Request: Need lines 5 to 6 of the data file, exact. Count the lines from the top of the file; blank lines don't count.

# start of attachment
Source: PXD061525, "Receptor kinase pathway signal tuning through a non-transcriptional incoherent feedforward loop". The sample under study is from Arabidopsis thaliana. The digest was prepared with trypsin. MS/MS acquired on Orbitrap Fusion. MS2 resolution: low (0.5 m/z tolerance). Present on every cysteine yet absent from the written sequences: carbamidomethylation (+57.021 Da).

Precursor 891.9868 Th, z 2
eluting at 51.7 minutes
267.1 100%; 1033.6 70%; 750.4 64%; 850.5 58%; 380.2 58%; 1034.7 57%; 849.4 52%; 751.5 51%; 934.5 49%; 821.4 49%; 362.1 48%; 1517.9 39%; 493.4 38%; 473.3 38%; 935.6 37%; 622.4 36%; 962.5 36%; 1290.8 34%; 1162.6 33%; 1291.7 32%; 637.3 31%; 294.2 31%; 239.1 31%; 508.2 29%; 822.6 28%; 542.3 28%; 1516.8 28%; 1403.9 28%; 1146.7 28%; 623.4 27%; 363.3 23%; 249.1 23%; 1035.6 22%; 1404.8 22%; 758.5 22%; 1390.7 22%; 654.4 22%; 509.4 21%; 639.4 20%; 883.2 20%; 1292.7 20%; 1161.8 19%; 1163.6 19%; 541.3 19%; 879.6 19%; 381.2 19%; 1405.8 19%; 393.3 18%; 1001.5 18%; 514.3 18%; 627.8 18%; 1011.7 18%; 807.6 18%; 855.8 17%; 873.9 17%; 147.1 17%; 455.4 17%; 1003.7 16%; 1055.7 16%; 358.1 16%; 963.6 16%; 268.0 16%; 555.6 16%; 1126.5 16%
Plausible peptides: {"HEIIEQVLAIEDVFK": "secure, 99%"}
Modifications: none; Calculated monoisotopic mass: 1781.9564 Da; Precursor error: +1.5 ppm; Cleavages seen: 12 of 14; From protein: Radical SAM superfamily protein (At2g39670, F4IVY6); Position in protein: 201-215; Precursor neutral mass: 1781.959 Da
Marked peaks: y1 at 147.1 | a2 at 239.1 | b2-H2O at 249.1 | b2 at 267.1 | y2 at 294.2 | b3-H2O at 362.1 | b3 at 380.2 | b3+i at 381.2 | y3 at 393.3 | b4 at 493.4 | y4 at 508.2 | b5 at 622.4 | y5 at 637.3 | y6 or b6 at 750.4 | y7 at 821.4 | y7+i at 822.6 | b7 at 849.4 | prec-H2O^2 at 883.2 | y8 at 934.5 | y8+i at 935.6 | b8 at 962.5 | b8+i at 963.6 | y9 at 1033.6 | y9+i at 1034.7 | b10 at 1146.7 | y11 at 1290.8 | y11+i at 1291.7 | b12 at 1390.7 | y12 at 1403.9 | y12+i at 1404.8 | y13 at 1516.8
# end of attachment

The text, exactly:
Plausible peptides: {"HEIIEQVLAIEDVFK": "secure, 99%"}
Modifications: none; Calculated monoisotopic mass: 1781.9564 Da; Precursor error: +1.5 ppm; Cleavages seen: 12 of 14; From protein: Radical SAM superfamily protein (At2g39670, F4IVY6); Position in protein: 201-215; Precursor neutral mass: 1781.959 Da